Several months prior to 22 July, the Police Security Service (PST) notified the government that they had very few resources to monitor right-wing extremist groups, according to the daily newspaper VG.
Sources the newspaper spoke with said that at that time there was only one PST-employee as a full time working on possible terrorist threats from the extreme-right individuals and groups.
PST Manager Roger Berg declined to confirm the information, but says it is true that the resources allocated for the national extremism were given lower priority than the threat of extreme Islamists.
PST Lowering Debate on Right Extremism
The director of Norway’s Police Security Service, Janne Kristiansen, had previously told that her agency would focus on dangers from home-grown Islamic extremism, even though attacks targeting Norway’s left wing have increased since the July massacre.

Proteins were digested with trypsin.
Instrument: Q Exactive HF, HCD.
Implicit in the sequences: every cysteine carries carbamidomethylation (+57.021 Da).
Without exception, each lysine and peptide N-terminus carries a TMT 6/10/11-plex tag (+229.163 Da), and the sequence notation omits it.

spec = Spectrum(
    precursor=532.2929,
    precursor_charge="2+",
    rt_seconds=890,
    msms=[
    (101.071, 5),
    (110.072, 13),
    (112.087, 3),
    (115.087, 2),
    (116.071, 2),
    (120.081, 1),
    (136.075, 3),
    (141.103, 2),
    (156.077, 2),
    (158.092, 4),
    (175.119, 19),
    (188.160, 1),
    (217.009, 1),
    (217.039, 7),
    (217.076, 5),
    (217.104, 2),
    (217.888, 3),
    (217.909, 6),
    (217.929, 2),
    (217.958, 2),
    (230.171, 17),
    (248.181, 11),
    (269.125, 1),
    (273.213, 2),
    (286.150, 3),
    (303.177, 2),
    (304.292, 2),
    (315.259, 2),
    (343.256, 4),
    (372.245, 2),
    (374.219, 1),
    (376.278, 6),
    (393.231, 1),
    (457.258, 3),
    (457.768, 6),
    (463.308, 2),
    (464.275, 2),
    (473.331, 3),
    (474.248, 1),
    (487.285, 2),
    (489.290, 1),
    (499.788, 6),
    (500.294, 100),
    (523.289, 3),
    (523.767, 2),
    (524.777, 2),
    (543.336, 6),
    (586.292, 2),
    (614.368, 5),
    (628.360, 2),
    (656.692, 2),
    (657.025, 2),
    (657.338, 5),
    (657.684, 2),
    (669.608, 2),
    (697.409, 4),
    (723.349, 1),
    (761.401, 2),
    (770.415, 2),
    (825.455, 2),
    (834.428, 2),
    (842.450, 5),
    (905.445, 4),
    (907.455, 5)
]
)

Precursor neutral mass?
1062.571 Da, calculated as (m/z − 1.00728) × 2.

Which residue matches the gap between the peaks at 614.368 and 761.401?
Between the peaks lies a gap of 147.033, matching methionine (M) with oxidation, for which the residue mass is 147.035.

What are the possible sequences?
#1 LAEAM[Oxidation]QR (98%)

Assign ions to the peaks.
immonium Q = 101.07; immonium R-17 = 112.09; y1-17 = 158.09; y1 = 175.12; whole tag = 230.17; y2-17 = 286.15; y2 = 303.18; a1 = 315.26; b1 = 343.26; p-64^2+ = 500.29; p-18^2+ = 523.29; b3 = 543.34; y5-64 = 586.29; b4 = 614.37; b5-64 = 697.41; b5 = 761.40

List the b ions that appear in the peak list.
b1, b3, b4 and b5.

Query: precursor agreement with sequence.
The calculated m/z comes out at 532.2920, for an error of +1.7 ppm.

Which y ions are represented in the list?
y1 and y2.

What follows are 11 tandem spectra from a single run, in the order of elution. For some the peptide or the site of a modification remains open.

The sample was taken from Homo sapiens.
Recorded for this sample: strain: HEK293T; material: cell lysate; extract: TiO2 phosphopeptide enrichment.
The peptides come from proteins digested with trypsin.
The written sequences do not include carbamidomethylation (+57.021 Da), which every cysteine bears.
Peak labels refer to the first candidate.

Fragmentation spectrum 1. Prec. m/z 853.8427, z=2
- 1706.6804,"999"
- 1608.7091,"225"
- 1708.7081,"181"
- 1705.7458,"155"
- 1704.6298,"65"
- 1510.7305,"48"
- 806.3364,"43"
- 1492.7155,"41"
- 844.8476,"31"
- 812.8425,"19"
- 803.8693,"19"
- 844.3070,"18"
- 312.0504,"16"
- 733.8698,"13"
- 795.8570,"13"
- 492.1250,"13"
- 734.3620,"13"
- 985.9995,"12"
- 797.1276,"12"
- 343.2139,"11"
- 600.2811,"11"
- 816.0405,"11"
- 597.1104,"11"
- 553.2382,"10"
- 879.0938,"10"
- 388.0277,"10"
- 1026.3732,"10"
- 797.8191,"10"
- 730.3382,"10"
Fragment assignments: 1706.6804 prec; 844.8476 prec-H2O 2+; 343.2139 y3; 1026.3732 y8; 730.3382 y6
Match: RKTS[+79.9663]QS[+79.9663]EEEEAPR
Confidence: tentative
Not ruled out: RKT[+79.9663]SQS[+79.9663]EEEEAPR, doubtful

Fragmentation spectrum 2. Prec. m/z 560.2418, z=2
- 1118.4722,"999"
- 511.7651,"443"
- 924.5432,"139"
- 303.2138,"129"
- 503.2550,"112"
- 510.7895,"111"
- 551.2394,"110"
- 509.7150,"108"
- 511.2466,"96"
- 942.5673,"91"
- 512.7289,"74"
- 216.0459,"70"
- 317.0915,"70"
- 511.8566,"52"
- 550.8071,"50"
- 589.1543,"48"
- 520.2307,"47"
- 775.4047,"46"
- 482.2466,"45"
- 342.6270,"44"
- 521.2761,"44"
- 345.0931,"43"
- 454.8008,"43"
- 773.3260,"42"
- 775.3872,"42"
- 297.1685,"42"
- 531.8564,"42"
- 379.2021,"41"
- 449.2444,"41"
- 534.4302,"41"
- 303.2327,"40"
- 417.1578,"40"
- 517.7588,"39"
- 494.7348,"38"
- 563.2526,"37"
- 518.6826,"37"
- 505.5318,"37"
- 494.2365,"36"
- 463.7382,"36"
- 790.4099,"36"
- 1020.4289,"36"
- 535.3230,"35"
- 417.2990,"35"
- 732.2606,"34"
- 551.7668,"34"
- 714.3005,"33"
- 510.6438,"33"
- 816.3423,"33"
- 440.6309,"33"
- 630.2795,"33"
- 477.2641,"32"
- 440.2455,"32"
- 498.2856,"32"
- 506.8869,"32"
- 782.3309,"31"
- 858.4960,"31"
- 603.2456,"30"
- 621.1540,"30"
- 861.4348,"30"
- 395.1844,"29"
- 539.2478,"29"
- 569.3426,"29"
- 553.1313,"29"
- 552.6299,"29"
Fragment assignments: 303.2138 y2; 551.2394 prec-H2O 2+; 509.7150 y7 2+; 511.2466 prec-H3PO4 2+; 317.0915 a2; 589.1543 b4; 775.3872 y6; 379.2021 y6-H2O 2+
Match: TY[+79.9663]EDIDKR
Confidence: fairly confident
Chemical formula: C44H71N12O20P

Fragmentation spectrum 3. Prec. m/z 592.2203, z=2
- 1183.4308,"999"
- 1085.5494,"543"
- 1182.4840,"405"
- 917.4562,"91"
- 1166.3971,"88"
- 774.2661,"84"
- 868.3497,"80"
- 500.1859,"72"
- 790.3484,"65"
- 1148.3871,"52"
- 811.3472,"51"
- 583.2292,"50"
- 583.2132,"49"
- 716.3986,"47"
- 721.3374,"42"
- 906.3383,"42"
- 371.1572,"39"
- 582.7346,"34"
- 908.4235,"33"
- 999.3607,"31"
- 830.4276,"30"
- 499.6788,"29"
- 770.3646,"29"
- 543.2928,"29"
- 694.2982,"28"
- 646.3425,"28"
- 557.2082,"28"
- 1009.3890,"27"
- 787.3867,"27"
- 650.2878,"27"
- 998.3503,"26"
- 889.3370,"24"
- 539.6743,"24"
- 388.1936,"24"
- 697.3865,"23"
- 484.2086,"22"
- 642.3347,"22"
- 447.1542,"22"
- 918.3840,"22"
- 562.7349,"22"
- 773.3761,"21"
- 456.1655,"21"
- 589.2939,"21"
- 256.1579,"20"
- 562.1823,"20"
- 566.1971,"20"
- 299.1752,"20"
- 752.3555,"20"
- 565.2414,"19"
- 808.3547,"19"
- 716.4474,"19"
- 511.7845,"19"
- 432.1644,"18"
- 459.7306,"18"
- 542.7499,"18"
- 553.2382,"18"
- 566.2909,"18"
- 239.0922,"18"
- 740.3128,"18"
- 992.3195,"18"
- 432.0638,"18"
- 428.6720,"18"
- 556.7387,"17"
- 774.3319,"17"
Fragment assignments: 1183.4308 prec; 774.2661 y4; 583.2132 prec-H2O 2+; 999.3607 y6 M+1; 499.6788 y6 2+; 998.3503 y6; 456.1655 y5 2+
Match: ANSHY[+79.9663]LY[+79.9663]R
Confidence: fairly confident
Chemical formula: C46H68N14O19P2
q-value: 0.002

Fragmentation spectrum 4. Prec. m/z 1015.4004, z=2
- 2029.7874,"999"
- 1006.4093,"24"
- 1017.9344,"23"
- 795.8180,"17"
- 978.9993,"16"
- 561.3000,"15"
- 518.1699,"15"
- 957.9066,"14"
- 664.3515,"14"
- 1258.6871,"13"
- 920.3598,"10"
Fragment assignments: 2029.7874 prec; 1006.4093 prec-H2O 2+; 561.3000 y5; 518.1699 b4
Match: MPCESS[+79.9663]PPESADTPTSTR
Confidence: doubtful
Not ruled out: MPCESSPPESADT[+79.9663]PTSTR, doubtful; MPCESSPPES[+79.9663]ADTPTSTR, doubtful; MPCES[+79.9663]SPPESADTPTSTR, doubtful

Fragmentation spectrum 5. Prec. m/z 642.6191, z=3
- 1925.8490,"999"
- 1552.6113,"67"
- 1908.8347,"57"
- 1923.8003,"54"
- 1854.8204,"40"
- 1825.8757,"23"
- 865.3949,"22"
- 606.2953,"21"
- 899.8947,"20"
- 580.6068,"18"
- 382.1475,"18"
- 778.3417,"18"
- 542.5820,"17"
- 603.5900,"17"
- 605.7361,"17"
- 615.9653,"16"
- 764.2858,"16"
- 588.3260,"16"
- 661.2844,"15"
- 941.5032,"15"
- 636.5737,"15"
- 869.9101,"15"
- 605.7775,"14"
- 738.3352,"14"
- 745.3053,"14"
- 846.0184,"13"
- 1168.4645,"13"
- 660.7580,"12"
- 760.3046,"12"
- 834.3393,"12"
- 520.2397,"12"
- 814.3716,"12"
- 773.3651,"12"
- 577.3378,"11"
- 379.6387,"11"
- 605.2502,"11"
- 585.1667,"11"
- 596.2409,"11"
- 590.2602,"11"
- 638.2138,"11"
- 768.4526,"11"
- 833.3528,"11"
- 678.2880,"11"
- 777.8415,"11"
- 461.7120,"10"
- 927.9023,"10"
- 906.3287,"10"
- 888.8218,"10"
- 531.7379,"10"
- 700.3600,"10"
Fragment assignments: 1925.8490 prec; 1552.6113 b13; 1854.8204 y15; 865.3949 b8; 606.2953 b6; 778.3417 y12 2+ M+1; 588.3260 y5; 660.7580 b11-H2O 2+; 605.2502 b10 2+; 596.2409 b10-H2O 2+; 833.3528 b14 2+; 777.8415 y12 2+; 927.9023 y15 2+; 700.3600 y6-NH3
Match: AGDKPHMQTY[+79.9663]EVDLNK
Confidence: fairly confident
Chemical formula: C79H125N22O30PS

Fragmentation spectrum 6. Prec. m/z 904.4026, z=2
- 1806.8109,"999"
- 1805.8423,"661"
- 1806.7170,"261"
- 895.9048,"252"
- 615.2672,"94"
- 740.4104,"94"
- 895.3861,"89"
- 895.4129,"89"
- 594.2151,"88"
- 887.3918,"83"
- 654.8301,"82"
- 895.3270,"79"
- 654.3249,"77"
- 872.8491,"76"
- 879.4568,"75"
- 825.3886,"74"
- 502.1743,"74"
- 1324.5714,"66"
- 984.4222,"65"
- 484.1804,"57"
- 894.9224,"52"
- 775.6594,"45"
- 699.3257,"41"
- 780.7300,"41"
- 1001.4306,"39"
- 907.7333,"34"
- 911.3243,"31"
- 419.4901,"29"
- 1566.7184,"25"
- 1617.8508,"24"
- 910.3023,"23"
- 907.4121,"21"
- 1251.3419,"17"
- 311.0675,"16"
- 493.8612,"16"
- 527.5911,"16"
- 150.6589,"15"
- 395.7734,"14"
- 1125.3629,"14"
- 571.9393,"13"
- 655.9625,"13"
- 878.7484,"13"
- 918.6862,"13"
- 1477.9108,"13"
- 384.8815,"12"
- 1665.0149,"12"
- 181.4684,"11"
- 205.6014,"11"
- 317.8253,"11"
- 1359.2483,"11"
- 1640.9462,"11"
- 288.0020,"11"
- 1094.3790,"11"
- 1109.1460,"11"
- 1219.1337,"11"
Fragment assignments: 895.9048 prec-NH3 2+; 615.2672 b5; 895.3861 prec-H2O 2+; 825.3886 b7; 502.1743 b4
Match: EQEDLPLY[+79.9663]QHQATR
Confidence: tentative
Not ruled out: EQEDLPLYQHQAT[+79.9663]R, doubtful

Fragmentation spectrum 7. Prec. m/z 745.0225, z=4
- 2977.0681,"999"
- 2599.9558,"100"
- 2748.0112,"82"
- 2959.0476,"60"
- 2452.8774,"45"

“In recent years we have seen a development in which some people raised in Norway become radicalized and for whom Norway and Norwegian society are the enemy,” said Kristiansen.
These statements had been criticized for playing down the threat of far-right terrorism, despite the attacks by a right-wing extremist that killed 77 people last summer.
Kari Partapuoli from the Norwegian Antirasistisk Senter (Center against Racism) had told that right-wing extremists have been implicated in violent attacks in Norway’s history and she criticized the Norwegian authorities for not looking at the whole picture.